Somewhere on the internet is a two-hour video of a lecture by the late writer and filmmaker Kathleen Collins, author of the short story collection Whatever Happened to Interracial Love? (posthumously published in 2017). In the footage, filmed in 1984 at Howard University, Collins is magnetic. She emits warmth as well as deep seriousness. And although she would be dead four years later – losing her life to cancer at the age of 46 – one of the questions she poses to her black students continues to reverberate. ‘How do we,’ she dares, ‘divest ourselves of the need to make ourselves extraordinary?’ Collins was speaking as much about black lives as she was about black fiction. In Heads of the Colored People, an intricate, playful debut short story collection from Nafissa Thompson-Spires, we are able to observe some answers. A whole palette of them.
Take Riley, for example, a character we meet in the titular opening story ‘Heads of the Colored People: Four Fancy Sketches, Two Chalk Outlines, and No Apology’. He appears sporting blue contact lenses and gel-slicked, bleached-blonde hair. The narrator, deft and ironic like a much cooler friend, is quick to add that Riley is also… black. Not only this, but (just in case we were thinking it), this is neither a story about ‘any kind of self-hatred thing’, nor about ‘the shame of being alive’. Contrary to any hasty assumptions about his sense of blackness, gender or sexual orientation, we are made aware that Riley simply has a love for comic book characters – and is merely on his way to a convention dressed as one.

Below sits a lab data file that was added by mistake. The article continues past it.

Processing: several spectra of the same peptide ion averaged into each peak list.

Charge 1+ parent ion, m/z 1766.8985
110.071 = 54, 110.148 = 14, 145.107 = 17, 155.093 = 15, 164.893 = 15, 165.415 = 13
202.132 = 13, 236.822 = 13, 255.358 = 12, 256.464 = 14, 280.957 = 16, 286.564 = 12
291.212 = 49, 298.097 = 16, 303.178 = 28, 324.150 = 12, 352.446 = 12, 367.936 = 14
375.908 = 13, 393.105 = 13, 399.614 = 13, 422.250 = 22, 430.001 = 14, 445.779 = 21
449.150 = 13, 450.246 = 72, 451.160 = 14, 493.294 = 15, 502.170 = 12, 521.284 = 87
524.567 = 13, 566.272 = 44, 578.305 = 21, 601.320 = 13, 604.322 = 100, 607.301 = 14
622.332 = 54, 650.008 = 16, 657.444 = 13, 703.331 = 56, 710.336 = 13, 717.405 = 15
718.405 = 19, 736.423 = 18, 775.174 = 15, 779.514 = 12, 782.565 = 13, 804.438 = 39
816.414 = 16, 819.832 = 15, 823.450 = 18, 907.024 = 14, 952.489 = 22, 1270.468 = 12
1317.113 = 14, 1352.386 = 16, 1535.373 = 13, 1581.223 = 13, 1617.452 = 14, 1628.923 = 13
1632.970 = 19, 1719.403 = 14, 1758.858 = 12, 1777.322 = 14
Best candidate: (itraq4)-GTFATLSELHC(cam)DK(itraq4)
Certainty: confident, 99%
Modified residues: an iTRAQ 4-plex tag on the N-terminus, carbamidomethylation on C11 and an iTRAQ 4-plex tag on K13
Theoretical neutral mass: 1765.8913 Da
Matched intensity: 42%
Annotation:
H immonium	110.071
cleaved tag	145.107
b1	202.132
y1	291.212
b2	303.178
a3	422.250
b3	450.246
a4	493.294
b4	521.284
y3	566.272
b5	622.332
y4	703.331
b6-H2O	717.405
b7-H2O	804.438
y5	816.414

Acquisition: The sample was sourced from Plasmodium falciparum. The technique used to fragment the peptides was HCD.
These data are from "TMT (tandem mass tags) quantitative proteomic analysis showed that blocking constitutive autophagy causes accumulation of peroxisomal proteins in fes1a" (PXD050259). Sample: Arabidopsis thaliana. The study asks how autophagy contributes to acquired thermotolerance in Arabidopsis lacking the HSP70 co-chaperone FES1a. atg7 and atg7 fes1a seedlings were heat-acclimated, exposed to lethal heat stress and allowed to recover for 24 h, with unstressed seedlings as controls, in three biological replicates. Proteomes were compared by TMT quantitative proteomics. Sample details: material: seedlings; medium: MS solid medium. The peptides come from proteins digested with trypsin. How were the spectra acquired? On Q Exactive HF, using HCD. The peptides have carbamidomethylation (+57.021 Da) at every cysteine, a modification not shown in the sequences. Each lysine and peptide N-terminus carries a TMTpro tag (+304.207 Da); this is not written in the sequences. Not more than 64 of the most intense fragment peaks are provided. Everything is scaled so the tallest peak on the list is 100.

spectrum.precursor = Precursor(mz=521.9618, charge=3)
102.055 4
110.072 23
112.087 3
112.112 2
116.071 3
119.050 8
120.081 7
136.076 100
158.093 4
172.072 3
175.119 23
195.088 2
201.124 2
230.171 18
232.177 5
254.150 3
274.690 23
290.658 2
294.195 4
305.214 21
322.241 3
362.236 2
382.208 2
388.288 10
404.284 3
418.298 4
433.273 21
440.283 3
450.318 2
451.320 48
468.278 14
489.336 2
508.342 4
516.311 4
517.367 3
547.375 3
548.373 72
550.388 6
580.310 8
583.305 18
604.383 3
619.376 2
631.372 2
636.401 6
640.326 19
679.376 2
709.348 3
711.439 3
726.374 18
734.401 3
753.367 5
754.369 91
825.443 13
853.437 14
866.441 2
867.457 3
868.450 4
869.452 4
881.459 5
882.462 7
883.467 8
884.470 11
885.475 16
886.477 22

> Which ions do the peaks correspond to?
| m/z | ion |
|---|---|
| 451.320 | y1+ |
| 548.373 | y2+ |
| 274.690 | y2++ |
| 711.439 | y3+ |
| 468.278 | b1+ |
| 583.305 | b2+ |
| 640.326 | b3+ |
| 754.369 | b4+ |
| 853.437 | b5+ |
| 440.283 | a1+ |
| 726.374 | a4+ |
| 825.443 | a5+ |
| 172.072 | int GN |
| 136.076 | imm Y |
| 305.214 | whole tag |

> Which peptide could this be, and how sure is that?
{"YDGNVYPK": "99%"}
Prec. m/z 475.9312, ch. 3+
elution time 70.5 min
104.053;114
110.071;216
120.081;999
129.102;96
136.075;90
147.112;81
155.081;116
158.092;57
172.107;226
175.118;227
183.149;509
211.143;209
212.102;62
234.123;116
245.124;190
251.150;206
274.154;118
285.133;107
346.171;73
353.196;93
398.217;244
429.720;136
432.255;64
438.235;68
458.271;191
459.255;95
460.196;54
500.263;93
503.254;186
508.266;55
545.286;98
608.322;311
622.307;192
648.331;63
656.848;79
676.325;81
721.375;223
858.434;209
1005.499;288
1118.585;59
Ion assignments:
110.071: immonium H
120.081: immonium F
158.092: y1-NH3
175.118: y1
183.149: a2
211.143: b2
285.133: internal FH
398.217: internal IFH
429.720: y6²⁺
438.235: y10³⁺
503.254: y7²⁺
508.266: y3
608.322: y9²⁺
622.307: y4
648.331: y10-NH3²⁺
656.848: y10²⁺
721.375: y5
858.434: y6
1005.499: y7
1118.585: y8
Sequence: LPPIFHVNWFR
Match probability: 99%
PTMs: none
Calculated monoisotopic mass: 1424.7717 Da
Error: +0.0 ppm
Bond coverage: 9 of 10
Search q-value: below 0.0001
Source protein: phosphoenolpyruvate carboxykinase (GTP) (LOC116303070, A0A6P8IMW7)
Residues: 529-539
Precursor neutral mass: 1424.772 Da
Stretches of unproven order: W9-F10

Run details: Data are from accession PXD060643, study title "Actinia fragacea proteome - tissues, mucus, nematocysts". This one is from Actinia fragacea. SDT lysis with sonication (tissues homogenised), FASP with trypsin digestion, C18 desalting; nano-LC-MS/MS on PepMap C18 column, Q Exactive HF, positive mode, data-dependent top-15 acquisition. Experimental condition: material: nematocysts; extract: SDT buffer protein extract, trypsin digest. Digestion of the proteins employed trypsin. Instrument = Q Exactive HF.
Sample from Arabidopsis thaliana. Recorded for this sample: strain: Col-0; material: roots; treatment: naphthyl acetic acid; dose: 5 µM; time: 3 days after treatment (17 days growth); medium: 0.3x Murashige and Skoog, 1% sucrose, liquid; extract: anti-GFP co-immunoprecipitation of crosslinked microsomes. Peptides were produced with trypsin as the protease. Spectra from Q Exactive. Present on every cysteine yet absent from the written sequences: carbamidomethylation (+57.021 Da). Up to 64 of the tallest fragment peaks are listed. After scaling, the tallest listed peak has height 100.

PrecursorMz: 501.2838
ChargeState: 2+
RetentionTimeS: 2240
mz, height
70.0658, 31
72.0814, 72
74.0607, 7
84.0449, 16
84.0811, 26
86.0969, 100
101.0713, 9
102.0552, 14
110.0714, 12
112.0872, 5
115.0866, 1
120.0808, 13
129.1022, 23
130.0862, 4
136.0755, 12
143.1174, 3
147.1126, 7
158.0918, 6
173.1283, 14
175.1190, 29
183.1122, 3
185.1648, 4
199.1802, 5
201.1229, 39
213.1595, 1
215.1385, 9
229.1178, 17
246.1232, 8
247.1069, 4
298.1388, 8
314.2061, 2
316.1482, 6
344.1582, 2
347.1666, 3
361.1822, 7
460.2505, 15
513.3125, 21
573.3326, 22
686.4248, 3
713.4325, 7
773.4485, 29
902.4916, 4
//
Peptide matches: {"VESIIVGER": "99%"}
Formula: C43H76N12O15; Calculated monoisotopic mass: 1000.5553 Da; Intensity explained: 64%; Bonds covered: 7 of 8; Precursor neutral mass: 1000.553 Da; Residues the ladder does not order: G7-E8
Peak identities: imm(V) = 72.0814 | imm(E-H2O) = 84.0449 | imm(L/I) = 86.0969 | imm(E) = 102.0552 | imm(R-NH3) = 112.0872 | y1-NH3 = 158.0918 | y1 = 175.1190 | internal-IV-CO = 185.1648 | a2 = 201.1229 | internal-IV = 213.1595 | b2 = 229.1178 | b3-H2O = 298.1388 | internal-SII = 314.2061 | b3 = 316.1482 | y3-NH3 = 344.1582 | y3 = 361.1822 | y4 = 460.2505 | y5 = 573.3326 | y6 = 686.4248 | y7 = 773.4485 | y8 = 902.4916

Setting the tone for the entirety of the collection, Thompson-Spires crafts a narrative voice which always walks one step ahead, sometimes turning to us with a wink, before getting back to what really needs to be said. Which is that the characters in this book are allowed to be idiosyncratic. They are freed by the metafictional narration from burdens of representation, reader projections, or the need to be taken as symbols. You won’t find any Serenas or Beyoncés in the collection. Nor are there any quasi-mythological constructs or characters who are exceptionally gifted or polished at anything in particular. Instead, everyone’s just getting by. What does this look like? They write petty emails to each other in drawn-out parenting rivalries; they battle passive-aggressively with their academic colleagues; they monitor their Twitter notifications and plan their suicides – whilst simultaneously perfecting their next Facebook updates.